In Texas, Democratic candidates won a legal battle to keep Green Party candidates off the statewide November ballot. The lawsuit accused the candidates of being ineligible because they failed to pay the required filing fees. The Green Party has argued those filing fees are unconstitutional. Third-party candidates in Texas rarely exceed single digits in statewide elections, but they could win enough votes to shift the outcome of a close race between a Democrat and Republican.

A new Texas poll conducted by YouGov and Rice University in August shows Trump leading Biden by 5% among likely voters. The number is higher than most recent Texas polls that have shown a close race within the margin of error. The same poll shows U.S. Sen. John Cornyn (R-Texas) leading Democratic challenger MJ Hegar by 6%.

Teach the Vote’s Week in Review: Aug. 14, 2020

Whether you started school or not this week, nearly everyone is switching into back-to-school mode. Unwind and stay up-to-date with this week’s education news from the ATPE Governmental Relations team:


Gov. Abbott speaks in El Paso, August 13, 2020. (Source)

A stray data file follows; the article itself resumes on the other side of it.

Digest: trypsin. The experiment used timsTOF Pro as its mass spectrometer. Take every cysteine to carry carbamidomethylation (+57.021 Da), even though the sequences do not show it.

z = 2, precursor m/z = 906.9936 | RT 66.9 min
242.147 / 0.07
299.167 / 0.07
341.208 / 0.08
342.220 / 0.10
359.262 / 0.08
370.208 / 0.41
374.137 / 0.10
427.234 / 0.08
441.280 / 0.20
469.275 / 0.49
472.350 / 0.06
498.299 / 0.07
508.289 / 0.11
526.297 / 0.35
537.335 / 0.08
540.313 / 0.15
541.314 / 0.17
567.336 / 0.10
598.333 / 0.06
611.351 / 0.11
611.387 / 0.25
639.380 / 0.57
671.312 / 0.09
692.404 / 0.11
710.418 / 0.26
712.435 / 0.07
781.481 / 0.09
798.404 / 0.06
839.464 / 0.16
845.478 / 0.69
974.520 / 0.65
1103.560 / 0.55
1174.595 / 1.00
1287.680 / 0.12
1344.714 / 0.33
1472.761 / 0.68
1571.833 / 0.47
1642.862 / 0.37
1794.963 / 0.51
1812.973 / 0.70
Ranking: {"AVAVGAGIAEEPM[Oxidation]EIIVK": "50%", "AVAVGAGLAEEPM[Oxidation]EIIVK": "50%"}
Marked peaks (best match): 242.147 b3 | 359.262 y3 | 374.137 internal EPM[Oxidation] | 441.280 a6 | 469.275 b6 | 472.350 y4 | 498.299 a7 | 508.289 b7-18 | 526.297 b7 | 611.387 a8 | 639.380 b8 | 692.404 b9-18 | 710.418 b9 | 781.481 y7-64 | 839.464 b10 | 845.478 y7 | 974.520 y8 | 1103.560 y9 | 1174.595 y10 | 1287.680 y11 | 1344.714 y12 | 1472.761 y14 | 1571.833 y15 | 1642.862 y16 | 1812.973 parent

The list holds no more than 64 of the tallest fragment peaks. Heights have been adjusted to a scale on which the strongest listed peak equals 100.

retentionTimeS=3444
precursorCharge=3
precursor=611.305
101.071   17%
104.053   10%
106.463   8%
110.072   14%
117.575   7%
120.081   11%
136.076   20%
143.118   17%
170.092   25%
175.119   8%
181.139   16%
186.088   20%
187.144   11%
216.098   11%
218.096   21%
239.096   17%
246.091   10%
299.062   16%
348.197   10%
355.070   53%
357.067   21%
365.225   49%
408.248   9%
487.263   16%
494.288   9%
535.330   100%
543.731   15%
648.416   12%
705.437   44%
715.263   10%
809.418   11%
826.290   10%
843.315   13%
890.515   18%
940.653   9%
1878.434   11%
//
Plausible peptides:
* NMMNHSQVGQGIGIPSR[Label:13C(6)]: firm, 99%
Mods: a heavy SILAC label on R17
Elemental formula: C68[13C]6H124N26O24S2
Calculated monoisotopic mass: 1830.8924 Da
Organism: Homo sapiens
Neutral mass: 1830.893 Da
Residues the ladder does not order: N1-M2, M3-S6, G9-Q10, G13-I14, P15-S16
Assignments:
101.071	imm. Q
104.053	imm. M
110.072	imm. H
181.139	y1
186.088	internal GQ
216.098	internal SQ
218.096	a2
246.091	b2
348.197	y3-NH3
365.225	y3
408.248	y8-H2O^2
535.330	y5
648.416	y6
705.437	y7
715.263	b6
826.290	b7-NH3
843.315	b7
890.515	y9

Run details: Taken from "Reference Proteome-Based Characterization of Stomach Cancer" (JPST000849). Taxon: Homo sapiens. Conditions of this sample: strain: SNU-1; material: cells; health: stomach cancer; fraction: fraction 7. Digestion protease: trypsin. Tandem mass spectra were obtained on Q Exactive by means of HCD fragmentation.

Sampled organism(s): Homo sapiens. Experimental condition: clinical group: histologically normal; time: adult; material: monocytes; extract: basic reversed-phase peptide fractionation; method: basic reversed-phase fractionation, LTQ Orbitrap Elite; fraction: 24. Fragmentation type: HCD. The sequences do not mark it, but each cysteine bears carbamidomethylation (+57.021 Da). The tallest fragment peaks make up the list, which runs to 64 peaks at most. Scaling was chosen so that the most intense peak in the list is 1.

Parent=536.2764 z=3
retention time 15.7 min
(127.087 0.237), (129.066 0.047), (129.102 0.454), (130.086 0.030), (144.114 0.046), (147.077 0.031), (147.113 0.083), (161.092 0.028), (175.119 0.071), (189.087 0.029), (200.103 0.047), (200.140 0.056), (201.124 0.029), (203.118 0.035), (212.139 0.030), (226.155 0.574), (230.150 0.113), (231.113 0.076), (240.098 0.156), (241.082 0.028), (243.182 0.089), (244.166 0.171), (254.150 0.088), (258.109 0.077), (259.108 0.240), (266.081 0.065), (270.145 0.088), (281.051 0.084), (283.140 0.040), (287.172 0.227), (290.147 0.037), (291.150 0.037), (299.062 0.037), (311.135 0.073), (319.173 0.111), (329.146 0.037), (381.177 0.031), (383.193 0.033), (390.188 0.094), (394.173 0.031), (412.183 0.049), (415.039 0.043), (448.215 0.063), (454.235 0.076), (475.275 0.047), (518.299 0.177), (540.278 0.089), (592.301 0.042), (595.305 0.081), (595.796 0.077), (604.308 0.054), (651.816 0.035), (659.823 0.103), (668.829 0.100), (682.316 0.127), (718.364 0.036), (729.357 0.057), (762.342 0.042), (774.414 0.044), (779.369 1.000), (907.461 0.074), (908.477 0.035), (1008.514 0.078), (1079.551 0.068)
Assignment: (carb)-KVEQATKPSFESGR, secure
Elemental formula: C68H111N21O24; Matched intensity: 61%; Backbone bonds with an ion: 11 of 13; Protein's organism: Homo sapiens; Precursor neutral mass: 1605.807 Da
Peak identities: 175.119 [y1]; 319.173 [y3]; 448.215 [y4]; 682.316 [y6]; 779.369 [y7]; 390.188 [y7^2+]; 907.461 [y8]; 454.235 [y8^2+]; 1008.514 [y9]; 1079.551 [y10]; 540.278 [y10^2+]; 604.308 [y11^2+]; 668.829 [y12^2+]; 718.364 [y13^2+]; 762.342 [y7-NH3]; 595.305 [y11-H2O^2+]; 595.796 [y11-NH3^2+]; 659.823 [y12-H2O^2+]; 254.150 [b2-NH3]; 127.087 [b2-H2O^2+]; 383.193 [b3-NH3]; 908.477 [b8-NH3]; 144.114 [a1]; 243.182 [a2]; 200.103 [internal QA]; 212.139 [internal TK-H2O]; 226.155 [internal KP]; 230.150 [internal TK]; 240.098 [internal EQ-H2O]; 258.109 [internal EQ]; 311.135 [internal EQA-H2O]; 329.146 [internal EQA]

CORONAVIRUS UPDATE: On Saturday, August 8, Gov. Greg Abbott renewed the COVID-19 disaster declaration for the state of Texas. The declaration continues many of the special provisions, funding mechanisms, and waivers that have helped Texans get through the pandemic. Abbott traveled to Beaumont, Victoria, Lubbock, and El Paso this week to speak about COVID-19. He stressed remaining vigilant in best practices to avoid contracting COVID-19, said that bars were hot-spots and the state would need to meet certain metrics before they could reopen, and added that the state is investigating its high test positivity rate. With regard to schools, Abbott reiterated that it is up to school districts to provide remote, in-person, or hybrid models under the flexibilities (and limitations) offered by the Texas Education Agency (TEA).